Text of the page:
Carbohydrates are an important source of fuel for body cells. Carbohydrates are
organized in molecules that are in single (monosaccharide), double (disaccharide), or
multiple (polysaccharide) units. Glucose, fructose, and galactose are examples of
monosaccharides; sucrose, lactose, and maltose of disaccharides; and starch and fiber
There are three primary carbohydrate groups: sugars, oligosaccharides, and
polysaccharides. Examples of sugars include the monosaccharides glucose and fructose;
the disaccharides sucrose and lactose; and the polyols sorbitol and mannitol. Examples
of oligosaccharides include maltodextrin and raffinose. Examples of polysaccharides
include starch and fiber.
Digestion of carbohydrate begins in the mouth with salivary amylase, and continues in
the small intestine with pancreatic amylase. For absorption to take place in the
intestine, disaccharides and polysaccharides must be further reduced. This is
accomplished by enzymes called disaccharidases. Sometimes, necessary enzymes are
missing and an intolerance results. Lactose intolerance is caused by an inability to
produce lactase, an enzyme which is necessary for digestion of milk sugar.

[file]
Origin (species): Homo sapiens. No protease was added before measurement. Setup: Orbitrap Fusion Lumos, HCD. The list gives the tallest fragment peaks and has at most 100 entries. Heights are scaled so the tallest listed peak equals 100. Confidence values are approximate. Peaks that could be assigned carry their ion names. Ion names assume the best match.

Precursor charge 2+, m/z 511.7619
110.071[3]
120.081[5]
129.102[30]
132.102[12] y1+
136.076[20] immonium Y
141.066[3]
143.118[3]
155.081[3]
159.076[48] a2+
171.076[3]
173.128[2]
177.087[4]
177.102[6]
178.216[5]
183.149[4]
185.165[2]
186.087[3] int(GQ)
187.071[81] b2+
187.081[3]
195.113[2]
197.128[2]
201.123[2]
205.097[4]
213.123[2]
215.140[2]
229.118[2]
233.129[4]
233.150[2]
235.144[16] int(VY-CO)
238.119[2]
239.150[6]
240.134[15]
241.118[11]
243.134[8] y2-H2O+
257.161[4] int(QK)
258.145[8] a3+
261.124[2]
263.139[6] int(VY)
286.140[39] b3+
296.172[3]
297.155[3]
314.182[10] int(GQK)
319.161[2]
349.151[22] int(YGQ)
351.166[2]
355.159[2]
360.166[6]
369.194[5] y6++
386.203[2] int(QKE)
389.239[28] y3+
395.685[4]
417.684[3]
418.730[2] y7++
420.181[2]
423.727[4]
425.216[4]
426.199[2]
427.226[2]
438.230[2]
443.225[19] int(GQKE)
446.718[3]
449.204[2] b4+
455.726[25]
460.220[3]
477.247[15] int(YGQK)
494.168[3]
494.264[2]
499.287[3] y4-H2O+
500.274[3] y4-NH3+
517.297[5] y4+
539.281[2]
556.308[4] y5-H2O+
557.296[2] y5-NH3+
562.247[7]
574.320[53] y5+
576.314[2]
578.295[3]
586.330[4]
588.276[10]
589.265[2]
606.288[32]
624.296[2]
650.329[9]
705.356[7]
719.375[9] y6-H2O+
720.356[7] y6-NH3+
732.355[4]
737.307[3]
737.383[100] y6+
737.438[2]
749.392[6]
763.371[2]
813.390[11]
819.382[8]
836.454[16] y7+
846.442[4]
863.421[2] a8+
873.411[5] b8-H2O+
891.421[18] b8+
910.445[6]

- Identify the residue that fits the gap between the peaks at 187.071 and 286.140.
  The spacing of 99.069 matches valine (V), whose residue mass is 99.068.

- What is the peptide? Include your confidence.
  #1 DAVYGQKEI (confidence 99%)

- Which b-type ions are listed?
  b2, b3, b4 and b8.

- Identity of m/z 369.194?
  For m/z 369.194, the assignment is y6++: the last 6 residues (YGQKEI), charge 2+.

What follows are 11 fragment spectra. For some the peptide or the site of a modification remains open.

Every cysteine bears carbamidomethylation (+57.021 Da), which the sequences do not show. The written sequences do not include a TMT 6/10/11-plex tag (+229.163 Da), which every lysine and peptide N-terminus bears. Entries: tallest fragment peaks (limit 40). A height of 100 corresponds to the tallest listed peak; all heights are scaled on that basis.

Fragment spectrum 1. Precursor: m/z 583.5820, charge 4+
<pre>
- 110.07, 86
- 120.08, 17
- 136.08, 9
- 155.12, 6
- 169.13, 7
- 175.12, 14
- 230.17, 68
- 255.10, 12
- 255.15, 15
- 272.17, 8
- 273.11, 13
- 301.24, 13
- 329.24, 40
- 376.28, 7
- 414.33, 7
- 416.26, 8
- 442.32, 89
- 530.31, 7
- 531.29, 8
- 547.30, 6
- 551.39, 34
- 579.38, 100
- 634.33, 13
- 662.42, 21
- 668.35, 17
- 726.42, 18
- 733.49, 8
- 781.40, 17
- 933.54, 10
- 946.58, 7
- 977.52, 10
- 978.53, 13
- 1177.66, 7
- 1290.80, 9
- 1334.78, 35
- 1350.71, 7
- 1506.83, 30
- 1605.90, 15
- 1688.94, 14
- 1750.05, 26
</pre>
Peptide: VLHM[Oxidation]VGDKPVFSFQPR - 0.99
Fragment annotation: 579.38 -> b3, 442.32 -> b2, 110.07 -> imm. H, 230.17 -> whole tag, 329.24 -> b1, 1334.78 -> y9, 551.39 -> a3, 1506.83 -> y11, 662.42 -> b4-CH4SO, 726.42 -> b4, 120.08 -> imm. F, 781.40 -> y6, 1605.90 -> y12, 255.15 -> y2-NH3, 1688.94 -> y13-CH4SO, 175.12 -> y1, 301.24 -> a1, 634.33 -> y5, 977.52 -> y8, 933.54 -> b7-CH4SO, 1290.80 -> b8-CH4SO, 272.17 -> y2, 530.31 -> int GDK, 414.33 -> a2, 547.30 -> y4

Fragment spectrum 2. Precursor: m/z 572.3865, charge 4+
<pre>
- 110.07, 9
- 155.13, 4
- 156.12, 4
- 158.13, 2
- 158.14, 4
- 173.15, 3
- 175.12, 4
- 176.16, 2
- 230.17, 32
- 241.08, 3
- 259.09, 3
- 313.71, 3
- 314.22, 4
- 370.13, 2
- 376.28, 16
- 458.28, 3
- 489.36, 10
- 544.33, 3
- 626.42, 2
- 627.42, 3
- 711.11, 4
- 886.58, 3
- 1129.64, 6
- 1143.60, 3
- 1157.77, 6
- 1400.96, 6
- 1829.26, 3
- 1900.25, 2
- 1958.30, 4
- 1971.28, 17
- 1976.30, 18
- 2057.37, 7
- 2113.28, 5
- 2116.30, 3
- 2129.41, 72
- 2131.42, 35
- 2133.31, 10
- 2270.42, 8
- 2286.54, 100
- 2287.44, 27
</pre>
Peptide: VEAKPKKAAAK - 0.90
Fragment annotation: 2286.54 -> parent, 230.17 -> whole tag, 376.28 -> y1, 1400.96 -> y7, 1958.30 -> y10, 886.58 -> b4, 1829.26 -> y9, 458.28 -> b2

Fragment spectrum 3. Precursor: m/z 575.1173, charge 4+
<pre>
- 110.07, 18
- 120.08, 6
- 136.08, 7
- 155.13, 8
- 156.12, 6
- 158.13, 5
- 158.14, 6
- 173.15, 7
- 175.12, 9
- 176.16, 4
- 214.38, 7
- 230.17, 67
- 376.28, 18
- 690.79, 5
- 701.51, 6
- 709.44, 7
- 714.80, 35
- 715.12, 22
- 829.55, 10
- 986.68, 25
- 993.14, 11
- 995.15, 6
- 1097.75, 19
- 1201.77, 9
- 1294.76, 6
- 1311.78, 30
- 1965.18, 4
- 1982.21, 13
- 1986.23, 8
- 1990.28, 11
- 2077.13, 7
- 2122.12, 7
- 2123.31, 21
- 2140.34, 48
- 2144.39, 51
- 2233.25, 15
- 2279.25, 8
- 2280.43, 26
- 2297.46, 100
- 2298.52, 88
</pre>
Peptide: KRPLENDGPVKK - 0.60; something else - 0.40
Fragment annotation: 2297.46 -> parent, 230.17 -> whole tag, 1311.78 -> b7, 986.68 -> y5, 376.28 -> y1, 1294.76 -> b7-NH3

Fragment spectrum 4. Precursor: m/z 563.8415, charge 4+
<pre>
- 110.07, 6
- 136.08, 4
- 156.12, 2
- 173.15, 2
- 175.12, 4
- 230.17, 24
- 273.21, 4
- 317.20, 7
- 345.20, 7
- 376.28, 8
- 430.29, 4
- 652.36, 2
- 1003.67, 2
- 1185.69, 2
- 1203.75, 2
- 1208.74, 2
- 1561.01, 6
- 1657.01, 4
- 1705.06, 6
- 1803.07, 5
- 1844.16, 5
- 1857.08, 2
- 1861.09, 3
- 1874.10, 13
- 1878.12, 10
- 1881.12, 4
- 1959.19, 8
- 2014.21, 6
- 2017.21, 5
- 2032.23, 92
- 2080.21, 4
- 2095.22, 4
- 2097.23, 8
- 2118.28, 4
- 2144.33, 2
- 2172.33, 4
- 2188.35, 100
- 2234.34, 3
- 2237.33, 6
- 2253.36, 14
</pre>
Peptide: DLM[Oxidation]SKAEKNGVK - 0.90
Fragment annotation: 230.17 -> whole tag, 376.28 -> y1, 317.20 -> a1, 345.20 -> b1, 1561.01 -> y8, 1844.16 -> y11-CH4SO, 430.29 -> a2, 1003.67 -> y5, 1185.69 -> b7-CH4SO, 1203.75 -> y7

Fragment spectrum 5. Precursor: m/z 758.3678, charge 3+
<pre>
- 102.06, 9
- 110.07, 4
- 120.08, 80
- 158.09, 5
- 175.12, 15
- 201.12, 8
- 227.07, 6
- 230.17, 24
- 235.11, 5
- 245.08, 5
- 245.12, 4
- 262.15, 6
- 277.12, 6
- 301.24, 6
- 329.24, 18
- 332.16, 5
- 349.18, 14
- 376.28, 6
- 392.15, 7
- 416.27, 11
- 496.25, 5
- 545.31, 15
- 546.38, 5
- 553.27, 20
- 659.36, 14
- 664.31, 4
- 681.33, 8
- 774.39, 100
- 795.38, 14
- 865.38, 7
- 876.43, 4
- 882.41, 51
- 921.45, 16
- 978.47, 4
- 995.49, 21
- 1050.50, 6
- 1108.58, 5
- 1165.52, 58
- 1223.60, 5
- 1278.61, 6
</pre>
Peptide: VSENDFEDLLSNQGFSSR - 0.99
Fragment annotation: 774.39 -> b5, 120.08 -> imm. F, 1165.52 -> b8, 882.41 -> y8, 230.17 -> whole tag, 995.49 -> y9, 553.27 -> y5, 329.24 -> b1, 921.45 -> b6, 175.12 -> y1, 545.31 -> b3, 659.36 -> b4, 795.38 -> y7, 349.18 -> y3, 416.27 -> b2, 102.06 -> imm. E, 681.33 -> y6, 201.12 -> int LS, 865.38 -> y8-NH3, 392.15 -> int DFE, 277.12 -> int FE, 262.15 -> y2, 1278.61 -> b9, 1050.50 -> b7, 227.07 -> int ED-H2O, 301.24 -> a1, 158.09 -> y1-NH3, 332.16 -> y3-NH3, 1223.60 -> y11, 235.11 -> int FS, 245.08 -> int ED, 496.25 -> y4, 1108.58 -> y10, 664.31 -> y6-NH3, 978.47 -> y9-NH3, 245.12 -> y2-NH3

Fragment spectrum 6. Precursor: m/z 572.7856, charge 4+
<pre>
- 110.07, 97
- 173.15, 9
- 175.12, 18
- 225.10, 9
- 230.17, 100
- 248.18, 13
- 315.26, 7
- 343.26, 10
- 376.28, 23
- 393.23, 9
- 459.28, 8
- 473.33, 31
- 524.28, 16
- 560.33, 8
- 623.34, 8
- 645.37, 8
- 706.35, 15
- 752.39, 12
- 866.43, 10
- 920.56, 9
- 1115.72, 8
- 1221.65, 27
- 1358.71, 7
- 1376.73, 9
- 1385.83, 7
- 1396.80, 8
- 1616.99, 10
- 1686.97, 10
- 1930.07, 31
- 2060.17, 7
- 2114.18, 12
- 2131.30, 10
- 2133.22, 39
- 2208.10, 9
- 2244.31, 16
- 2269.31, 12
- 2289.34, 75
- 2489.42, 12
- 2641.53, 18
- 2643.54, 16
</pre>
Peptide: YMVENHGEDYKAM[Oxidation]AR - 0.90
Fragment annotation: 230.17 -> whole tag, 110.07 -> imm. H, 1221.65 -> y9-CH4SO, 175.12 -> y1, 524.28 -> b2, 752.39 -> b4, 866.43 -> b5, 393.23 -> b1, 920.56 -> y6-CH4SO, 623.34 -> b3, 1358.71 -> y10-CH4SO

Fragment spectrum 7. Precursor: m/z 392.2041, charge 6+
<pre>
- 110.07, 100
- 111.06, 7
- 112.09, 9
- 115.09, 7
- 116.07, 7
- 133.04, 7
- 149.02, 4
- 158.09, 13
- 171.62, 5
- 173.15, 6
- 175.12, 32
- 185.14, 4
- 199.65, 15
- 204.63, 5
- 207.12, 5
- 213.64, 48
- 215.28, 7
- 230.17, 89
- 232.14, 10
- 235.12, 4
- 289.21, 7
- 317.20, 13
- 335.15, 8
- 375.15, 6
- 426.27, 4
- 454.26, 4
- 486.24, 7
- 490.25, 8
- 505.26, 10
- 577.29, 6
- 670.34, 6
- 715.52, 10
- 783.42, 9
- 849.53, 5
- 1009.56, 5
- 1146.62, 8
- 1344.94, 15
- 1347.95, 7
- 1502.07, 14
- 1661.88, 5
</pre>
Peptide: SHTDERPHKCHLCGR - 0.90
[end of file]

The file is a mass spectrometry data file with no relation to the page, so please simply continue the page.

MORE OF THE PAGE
When body supplies of glucose, a carbohydrate, are adequate, ingested protein is used
for body maintenance, repair, and growth. When it is not, protein is used for fuel.
Recommendations for daily carbohydrate intake are based on the minimal amount
needed to prevent ketosis a condition characterized by incomplete combustion of fats
resulting in elevated blood ketone levels. Recommended daily intake of carbohydrate is
less than most people eat.
First described in the 1970s, the term dietary fiber describes carbohydrate derived from
plant cell walls including cellulose, hemicellulose, and nonstarch polysaccharides. There
is a lack of agreement concerning which types of carbohydrate qualify as dietary fiber.
Although widely used, the terms soluble and insoluble are inexact. Fiber has three
forms: fermentable, nonfermentable, and viscous.